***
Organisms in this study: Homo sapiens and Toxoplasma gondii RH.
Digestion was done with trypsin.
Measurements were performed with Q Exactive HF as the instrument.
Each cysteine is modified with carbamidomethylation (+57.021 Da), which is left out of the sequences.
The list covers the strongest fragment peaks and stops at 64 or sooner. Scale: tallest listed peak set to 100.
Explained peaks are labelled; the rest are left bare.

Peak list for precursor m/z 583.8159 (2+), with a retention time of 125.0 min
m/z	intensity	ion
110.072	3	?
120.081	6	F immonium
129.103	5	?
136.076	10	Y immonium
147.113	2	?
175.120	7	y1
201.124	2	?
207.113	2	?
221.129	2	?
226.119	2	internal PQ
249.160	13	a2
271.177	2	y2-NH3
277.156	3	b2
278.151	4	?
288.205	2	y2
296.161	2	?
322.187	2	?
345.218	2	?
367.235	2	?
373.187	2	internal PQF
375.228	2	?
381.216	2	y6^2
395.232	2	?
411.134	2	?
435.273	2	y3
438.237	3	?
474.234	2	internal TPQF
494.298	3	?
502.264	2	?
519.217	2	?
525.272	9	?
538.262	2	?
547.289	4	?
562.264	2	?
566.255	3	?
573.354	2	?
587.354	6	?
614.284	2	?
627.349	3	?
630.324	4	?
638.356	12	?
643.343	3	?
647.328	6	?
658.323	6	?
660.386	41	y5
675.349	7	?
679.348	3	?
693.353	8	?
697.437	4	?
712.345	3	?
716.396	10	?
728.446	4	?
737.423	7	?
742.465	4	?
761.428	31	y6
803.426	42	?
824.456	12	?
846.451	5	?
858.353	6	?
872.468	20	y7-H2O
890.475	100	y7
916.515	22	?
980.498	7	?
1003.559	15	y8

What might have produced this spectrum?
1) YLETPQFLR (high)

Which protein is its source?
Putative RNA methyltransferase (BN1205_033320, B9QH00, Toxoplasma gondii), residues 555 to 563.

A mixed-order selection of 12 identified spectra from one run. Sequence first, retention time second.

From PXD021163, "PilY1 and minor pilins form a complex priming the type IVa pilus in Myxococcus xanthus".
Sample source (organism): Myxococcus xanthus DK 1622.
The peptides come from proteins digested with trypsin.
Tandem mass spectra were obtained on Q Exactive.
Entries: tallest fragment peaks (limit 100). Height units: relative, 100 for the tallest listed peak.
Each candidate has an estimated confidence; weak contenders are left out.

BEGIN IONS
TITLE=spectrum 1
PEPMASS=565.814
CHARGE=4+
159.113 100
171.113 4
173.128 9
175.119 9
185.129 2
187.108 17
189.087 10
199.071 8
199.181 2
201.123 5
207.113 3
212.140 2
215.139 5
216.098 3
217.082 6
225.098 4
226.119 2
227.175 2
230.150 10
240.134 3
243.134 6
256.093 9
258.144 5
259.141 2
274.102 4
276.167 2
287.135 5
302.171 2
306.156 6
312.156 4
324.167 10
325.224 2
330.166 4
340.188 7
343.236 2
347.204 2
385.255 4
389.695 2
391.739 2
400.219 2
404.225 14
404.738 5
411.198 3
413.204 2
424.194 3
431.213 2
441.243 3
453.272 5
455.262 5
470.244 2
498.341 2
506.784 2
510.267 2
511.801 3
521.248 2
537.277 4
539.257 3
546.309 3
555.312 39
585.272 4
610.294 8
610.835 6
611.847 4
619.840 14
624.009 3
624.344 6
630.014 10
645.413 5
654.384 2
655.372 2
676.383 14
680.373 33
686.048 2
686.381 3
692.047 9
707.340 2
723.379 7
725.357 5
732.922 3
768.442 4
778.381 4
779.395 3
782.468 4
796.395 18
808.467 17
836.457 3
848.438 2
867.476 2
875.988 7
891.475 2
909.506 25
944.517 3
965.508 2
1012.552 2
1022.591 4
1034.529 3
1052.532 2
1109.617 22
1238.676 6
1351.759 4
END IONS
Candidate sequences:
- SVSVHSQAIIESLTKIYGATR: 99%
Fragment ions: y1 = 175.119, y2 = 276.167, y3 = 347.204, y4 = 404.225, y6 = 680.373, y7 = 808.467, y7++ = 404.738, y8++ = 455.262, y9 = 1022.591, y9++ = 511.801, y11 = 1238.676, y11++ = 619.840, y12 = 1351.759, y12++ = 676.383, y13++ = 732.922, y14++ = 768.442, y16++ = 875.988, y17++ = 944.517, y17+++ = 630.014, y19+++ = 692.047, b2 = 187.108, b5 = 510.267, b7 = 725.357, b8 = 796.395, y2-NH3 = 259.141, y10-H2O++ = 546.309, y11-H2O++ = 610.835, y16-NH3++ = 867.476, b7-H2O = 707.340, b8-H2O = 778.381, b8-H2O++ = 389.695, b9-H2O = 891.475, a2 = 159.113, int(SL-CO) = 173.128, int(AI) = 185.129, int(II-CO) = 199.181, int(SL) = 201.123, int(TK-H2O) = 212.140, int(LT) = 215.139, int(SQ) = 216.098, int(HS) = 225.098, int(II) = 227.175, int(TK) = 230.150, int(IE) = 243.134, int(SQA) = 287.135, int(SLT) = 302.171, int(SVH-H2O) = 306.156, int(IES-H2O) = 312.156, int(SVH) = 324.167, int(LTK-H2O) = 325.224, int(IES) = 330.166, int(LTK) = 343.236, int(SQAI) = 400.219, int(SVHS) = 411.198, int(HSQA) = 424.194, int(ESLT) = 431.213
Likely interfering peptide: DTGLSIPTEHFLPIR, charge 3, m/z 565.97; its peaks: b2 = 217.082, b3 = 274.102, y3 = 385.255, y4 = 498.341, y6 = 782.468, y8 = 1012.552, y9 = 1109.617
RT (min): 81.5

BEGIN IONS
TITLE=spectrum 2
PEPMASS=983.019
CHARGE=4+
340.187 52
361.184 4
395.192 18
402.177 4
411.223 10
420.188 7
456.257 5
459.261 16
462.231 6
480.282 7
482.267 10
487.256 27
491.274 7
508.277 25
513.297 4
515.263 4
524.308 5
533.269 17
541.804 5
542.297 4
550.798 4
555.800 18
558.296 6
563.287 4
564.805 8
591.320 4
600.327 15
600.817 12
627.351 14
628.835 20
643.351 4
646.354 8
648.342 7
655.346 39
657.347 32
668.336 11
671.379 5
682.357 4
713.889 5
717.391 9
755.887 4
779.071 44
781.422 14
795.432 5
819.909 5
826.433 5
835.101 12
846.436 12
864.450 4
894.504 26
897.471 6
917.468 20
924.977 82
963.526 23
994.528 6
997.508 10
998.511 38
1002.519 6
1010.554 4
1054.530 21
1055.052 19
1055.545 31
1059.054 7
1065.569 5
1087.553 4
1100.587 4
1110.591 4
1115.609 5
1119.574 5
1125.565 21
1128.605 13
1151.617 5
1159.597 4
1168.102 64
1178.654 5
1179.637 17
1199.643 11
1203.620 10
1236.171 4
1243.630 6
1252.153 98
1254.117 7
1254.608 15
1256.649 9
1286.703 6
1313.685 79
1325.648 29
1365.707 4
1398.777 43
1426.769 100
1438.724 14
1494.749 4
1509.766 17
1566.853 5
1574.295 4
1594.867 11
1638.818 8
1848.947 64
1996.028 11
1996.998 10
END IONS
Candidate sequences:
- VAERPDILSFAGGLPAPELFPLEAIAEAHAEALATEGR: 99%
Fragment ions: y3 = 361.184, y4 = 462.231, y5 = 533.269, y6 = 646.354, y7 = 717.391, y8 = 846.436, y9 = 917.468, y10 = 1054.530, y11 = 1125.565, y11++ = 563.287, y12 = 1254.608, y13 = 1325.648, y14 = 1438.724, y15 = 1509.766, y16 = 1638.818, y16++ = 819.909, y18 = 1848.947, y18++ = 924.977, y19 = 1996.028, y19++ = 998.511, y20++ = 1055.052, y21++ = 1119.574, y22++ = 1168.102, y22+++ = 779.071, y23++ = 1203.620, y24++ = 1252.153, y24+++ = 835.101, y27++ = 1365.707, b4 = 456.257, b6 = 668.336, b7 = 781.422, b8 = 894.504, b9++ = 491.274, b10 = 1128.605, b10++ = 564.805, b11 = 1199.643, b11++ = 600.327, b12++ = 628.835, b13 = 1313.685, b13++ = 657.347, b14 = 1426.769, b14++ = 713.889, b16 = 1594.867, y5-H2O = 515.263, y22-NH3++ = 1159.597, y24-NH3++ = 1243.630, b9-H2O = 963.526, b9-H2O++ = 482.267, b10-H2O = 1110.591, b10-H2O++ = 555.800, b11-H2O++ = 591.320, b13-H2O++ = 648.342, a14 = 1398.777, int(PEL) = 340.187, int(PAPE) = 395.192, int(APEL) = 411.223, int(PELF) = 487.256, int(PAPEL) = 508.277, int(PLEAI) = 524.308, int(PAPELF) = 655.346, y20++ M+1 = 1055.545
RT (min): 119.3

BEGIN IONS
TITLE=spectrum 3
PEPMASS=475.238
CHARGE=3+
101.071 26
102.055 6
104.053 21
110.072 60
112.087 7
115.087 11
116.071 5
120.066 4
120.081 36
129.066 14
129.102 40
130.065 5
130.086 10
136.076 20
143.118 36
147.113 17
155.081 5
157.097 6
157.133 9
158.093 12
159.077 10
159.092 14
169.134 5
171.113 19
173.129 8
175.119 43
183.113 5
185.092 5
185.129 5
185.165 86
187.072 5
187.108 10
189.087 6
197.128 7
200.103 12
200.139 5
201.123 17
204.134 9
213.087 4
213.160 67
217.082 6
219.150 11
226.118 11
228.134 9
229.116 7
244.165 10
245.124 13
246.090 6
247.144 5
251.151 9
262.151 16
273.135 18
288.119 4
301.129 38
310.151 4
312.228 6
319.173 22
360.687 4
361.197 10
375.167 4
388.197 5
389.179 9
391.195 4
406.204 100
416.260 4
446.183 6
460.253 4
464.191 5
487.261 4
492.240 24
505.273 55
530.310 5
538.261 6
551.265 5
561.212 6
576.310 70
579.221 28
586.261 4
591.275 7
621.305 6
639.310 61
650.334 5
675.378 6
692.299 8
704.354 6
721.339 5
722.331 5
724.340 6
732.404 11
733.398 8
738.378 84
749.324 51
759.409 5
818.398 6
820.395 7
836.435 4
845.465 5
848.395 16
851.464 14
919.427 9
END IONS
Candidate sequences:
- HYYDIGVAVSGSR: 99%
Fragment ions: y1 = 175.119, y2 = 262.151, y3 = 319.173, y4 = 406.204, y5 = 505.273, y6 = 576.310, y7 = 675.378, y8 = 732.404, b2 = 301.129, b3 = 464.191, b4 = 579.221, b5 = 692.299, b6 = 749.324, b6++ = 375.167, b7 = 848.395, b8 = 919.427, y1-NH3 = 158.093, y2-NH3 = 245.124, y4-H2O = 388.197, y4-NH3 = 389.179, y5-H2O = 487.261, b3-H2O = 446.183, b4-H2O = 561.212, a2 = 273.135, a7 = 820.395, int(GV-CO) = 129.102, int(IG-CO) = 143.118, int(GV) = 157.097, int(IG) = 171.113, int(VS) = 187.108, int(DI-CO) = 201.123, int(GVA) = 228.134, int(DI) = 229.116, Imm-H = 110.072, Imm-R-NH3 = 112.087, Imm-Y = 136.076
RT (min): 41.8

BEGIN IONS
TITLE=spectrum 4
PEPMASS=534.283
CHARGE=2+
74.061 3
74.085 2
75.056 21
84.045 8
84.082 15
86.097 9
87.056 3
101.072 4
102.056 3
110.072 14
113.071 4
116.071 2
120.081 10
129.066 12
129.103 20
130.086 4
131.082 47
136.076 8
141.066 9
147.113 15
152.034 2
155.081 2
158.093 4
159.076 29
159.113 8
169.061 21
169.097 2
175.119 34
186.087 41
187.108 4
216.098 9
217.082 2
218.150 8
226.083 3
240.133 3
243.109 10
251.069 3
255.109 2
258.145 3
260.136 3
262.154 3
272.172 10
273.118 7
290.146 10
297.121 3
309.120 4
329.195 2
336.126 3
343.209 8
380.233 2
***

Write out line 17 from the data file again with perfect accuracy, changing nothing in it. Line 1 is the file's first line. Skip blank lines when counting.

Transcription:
221.129	2	?